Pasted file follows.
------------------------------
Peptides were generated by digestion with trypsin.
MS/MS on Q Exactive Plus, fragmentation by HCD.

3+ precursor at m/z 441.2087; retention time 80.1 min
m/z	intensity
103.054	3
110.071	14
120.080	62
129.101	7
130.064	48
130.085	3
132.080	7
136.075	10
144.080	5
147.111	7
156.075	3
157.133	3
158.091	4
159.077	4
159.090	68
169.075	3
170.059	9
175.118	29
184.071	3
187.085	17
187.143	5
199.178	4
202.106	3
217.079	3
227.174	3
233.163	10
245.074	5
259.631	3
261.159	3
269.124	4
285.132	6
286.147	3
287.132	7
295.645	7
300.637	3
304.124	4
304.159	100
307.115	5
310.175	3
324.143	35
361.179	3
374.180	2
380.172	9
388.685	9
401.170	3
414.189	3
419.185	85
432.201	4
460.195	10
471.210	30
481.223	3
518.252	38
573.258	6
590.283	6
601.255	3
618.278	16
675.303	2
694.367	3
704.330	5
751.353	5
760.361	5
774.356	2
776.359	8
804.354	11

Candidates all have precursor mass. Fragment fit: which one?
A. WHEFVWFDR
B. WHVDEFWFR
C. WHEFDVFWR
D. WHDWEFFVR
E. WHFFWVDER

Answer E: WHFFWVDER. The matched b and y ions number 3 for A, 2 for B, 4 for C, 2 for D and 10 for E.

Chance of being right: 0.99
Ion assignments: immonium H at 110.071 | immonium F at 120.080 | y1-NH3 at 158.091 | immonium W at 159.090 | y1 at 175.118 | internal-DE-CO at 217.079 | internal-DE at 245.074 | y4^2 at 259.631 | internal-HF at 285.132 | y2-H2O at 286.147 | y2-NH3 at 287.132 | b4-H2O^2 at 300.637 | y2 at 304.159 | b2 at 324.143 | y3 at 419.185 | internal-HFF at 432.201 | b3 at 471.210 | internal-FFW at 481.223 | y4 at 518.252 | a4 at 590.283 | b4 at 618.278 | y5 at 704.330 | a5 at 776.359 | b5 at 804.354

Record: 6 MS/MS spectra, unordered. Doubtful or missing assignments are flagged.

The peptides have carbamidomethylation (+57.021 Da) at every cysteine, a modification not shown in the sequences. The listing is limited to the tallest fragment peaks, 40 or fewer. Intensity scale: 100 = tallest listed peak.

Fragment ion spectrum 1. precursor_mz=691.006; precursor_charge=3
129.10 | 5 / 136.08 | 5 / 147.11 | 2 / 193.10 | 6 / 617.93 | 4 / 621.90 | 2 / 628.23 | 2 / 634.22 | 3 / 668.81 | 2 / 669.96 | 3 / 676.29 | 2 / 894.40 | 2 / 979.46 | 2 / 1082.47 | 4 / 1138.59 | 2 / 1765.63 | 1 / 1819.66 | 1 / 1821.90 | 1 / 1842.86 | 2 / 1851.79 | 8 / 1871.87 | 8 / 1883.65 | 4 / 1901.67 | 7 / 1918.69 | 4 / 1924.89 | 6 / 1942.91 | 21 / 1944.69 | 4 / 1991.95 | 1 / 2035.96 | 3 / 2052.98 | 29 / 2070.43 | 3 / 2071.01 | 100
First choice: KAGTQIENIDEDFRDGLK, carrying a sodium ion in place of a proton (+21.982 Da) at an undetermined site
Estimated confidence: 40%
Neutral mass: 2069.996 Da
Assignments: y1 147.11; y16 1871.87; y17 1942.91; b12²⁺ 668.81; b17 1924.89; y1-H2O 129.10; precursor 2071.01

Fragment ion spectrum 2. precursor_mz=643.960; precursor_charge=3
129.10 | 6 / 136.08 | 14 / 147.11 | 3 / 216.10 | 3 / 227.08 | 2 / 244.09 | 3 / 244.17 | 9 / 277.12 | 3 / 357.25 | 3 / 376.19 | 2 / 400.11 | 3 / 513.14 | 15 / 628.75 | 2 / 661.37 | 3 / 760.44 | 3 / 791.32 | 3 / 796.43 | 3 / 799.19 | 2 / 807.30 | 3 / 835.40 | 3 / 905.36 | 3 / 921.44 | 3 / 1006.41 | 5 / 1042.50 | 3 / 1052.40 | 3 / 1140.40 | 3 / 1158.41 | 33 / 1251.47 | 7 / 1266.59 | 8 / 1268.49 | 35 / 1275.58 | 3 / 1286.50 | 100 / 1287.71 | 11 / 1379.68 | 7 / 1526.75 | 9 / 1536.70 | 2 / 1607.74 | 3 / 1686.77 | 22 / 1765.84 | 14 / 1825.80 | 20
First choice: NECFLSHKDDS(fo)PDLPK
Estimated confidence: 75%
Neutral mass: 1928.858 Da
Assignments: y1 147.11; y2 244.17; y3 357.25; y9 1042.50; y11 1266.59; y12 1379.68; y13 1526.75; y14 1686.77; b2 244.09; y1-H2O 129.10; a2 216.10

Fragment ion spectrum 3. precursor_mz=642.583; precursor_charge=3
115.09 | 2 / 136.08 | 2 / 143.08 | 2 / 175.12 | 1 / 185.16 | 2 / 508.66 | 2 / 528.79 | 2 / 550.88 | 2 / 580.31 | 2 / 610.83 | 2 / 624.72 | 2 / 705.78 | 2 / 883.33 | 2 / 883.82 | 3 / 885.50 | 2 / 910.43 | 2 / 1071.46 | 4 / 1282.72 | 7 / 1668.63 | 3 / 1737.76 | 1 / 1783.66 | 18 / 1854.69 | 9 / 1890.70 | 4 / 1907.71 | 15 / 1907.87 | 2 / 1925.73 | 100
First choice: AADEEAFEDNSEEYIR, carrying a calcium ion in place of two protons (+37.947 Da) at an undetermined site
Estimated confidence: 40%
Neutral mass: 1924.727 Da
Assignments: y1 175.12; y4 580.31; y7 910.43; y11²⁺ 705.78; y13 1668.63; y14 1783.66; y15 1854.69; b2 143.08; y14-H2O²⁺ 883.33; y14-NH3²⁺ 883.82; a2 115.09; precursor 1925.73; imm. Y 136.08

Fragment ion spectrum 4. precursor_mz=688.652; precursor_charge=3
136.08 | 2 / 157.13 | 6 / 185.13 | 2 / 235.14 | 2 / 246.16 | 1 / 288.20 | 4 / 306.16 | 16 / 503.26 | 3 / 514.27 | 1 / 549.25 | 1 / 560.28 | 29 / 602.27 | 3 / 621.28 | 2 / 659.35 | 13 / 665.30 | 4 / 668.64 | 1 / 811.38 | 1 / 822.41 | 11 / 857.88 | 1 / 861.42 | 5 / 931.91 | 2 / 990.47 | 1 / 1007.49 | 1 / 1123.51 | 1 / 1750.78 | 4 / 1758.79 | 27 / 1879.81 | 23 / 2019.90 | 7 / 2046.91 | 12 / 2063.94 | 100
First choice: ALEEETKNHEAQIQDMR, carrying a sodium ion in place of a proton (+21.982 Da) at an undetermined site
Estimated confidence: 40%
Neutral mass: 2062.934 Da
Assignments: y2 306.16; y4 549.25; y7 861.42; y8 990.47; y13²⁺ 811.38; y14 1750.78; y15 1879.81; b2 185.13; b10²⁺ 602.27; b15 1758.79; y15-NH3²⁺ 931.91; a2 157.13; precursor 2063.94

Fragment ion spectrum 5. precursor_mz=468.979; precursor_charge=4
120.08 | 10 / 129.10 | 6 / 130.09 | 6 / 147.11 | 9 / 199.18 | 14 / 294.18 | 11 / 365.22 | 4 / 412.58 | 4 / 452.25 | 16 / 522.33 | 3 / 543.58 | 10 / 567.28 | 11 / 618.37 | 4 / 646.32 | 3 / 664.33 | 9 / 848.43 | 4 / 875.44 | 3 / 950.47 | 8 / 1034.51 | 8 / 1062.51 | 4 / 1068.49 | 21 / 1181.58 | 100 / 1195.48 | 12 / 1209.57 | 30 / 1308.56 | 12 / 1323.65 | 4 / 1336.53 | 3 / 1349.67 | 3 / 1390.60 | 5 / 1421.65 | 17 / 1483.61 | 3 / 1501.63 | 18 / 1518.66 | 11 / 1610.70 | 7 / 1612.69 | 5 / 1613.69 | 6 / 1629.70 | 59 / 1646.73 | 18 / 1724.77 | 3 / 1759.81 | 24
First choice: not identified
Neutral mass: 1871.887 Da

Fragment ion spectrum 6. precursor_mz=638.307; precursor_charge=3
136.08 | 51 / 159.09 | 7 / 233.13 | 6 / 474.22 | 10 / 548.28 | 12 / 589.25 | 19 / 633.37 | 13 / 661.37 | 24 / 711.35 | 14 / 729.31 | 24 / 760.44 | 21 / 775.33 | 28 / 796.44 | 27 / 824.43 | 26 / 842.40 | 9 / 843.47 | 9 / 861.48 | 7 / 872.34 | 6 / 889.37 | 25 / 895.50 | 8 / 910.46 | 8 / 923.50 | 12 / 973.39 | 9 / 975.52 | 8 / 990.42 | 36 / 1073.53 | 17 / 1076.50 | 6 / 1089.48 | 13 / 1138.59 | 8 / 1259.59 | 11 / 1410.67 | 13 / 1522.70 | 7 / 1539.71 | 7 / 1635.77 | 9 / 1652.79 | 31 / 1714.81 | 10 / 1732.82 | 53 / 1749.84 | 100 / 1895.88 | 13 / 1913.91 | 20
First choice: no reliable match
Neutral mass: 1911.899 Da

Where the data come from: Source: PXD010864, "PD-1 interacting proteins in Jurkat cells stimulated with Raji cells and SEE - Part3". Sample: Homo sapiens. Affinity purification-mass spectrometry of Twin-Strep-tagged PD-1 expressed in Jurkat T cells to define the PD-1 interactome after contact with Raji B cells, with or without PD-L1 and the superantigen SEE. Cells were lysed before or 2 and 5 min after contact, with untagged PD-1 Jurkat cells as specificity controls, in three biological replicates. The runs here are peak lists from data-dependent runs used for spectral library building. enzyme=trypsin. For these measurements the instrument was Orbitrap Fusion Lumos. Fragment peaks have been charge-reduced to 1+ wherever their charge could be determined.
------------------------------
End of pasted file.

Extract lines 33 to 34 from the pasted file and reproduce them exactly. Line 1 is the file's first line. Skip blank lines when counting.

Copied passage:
261.159	3
269.124	4